The Cost of Complexity

They say simplicity trumps complexity. I’m a big believer in that statement, especially when it comes to the investment world. The financial world is a big bullshit machine. Our industry is simply trying to sell shit to investors and profiteer during the process. Facades, charades, charlatans, smokes and mirrors is the game. Here one day, gone the next.

I get it. The scarcity. The exclusivity. The complexity. The money. It’s all enticing.

The most recent National Association of College and University Business Officers (NACUBO) Study of Endowments was released a week ago. It’s based on 802 U.S. college and university endowments and affiliated foundations, representing nearly $617 billion in endowment assets.

These are some of the largest, most sophisticated and powerful endowments from around the world. The resources at the finger tips of these institutions are incredible. They have specialist teams dedicated to analysing sectors and stocks – their job is to analyse investments every-single-day. They employ economists and strategists who are some of the brightest people in the finance world. Their investment committees and boards include some of the world’s most highly educated and connected people. These people spend their days meeting money managers and undertaking due diligence on investment opportunities, both locally and globally.

They’ve literally got one job. To make great investment decisions. That’s it.

Here’s how they performed:

Here are some relative indices for comparison:

Here are the funds’ asset allocation:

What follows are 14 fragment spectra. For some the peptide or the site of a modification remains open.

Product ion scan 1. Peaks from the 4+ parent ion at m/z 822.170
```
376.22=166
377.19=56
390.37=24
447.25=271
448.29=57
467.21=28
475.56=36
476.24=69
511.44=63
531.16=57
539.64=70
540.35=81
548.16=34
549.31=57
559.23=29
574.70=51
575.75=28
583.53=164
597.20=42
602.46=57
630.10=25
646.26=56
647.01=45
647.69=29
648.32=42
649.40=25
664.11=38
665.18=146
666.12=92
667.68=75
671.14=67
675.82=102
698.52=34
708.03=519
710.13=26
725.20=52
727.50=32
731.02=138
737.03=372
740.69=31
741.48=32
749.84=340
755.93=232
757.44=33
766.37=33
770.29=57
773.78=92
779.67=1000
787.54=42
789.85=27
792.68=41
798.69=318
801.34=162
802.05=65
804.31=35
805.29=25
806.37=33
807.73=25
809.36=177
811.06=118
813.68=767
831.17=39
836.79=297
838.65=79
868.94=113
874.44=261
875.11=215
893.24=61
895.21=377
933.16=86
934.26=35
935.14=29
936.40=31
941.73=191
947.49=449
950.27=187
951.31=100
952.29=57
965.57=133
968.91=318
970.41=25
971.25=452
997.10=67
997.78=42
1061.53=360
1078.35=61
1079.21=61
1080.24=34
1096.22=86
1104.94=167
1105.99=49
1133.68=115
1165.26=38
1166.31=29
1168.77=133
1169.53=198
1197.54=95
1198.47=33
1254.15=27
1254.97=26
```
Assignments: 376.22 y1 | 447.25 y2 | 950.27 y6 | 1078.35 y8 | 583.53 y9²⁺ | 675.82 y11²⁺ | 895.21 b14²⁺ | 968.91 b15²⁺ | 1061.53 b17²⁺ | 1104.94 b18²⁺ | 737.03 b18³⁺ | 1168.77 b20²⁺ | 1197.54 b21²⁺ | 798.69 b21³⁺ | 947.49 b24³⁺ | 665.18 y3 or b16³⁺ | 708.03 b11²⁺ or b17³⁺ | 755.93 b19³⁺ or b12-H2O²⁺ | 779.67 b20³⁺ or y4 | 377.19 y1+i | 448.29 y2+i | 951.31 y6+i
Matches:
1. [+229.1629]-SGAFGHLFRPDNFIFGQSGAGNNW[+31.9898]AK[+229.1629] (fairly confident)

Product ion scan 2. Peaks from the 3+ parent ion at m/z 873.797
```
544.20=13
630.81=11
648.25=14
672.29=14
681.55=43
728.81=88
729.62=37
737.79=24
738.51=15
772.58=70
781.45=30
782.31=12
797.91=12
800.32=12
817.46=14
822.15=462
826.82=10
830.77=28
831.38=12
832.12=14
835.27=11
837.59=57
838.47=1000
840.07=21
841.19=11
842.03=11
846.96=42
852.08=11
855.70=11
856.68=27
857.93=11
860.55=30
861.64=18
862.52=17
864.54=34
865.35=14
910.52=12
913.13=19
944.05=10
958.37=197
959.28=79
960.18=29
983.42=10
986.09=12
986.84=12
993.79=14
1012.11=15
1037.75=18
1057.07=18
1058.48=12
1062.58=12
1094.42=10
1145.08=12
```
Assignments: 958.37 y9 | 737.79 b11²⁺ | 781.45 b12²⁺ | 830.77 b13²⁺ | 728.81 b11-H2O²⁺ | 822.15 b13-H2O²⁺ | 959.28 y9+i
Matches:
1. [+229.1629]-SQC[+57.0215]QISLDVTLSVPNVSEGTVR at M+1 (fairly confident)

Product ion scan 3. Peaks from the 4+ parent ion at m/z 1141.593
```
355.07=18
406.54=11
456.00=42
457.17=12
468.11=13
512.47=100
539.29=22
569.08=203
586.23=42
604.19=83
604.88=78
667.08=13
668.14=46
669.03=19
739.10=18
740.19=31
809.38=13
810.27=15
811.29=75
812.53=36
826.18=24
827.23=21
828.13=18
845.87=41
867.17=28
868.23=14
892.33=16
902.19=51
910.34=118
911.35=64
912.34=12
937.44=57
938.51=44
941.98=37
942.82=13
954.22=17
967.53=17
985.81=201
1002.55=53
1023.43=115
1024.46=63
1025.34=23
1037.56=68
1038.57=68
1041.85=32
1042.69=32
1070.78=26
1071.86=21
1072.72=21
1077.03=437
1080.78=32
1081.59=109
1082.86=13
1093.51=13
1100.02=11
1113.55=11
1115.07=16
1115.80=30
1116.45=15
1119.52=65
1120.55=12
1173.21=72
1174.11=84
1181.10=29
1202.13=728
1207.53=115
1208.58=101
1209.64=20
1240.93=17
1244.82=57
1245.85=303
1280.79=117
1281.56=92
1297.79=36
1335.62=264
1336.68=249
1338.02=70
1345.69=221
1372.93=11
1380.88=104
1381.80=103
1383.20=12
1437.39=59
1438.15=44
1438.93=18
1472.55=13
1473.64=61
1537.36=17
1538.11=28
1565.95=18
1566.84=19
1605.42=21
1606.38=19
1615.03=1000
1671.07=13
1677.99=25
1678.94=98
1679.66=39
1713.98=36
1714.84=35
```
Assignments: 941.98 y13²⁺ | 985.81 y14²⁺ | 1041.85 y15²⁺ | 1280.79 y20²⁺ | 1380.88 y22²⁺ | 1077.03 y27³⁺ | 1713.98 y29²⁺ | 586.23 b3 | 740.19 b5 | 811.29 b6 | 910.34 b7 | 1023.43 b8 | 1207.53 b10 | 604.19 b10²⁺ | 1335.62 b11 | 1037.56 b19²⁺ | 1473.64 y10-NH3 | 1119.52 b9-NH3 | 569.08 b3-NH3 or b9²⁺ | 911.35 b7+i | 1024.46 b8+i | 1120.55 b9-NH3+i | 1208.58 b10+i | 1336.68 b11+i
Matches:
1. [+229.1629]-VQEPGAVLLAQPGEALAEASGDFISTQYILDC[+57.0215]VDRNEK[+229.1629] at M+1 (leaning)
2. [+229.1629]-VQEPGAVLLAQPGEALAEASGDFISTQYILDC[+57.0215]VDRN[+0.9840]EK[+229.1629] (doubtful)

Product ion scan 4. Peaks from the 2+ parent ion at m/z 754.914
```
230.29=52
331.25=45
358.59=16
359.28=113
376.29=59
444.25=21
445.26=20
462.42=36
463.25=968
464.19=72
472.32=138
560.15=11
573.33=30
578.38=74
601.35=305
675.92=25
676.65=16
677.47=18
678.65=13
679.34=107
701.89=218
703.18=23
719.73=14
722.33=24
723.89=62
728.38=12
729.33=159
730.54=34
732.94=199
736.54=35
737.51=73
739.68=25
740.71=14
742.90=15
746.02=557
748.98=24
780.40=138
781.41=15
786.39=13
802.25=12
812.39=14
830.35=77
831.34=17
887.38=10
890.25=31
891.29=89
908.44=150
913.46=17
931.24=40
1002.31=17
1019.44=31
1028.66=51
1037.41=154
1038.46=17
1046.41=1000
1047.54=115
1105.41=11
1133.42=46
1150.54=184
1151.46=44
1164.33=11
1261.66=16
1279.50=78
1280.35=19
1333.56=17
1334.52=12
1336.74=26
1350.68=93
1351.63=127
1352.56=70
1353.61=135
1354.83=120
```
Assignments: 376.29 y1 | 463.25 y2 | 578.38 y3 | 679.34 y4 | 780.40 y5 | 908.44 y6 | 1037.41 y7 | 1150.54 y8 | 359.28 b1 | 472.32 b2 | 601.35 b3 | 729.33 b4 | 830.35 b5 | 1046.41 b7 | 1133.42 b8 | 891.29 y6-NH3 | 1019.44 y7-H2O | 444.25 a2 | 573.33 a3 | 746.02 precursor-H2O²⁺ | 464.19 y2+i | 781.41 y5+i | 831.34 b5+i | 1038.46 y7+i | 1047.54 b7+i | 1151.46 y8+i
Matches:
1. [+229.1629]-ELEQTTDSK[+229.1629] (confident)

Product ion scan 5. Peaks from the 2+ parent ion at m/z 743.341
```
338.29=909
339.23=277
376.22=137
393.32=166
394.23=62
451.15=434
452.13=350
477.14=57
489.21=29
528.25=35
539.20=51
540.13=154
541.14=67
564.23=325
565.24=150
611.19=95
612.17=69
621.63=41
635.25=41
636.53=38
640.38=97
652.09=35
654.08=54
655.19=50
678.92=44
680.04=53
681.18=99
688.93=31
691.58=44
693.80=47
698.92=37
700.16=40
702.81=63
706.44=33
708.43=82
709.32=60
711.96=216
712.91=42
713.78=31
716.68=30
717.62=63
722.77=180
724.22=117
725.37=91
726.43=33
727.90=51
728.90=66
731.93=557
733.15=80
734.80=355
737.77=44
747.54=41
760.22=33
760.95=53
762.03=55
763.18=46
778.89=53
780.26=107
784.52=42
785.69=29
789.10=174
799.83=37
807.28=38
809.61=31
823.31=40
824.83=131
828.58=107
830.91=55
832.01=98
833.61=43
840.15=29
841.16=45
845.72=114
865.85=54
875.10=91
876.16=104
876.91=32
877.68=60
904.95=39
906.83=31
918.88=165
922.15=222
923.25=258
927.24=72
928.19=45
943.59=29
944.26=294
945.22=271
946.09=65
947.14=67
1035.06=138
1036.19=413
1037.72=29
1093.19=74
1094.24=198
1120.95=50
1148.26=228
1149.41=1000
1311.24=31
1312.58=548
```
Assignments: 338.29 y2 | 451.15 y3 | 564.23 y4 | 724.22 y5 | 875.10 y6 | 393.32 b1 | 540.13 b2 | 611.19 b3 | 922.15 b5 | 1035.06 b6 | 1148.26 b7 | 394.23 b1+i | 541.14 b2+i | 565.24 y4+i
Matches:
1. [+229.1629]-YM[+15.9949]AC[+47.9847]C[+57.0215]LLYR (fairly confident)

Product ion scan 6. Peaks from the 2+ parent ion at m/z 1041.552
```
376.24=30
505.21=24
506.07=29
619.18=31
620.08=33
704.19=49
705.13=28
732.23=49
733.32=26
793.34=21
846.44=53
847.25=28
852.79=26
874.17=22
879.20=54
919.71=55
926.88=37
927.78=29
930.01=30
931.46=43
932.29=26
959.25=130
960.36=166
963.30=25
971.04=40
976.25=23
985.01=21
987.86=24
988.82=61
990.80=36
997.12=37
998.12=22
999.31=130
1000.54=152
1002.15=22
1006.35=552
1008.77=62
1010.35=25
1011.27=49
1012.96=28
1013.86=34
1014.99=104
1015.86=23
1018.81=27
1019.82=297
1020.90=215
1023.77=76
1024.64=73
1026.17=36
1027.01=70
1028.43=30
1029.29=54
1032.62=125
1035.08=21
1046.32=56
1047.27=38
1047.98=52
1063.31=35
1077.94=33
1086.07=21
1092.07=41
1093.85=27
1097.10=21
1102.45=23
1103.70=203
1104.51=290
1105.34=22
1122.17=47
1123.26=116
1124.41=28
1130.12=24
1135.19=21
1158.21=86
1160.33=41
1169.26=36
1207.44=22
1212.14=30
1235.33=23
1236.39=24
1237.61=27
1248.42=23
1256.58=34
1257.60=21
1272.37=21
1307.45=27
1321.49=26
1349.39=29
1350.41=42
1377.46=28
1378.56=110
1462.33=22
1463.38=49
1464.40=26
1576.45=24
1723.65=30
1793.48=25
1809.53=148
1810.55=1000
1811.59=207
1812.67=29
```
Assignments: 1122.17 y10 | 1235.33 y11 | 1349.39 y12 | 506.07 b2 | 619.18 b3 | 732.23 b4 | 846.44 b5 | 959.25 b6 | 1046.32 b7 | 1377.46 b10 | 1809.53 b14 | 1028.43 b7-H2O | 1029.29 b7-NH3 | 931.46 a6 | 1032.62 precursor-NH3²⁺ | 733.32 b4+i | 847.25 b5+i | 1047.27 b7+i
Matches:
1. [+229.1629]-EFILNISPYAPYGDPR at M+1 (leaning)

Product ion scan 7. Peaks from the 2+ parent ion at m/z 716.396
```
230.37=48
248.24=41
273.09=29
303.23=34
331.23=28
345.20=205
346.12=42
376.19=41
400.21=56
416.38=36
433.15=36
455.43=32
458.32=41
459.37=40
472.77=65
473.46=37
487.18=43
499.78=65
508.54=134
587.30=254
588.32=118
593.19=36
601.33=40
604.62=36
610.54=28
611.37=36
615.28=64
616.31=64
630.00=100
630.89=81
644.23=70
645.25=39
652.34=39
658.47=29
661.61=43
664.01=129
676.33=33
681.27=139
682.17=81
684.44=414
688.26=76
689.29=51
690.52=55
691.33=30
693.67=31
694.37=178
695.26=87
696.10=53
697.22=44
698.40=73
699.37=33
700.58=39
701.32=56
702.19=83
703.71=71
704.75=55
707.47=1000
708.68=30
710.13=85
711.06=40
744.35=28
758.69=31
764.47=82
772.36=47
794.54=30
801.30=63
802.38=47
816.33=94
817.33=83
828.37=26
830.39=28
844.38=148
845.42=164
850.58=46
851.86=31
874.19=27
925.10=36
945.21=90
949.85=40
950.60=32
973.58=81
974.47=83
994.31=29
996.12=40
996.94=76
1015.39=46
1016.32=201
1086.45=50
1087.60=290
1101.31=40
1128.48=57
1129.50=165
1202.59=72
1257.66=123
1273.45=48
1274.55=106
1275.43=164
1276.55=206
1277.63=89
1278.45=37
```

These funds have not only over-complicated their investment strategy, but they’ve also taken on more risk, yet achieved a lower rate of return. For reference, a Vanguard 10/90 (defensive/risky) portfolio returned 9.70% and 7.10% pa over 5 and 10 years respectively.

The more sophisticated a system and strategy, although it may appear attractive on paper, often fails to bear fruit. Why? The people behind them and their (and your) behavioural errors – buy high, sell low, derails the most seasoned investor. Your IT help desk actually has an acronym for this issue – PEBKAC, or “problem exists between keyboard and chair.”

By understanding our own cognitive biases, we can design an investment portfolio to bypass our behavioural errors. One way is to simplify your investment strategy. Here are a few ways of doing so:

  1. Go passive. Here’s a dirty little secret – stock picking is totally over-rated. Just click here.
  2. Diversify your portfolio (properly) across and within major asset classes.
  3. Keep your investment costs low. If you’re paying more than 0.50% pa., you’re paying too much. It’s like taking an Uber-Black when an Uber-X would have got you to the same place, in the same time, but would have cost you (at least) half the price.
  4. Re-balance your portfolio – annually is ideal for a variety of reasons, which I won’t bore you with here.

Investors spend far too much time and money trying to beat the market. When in fact they should be trying to make sure the market doesn’t beat them.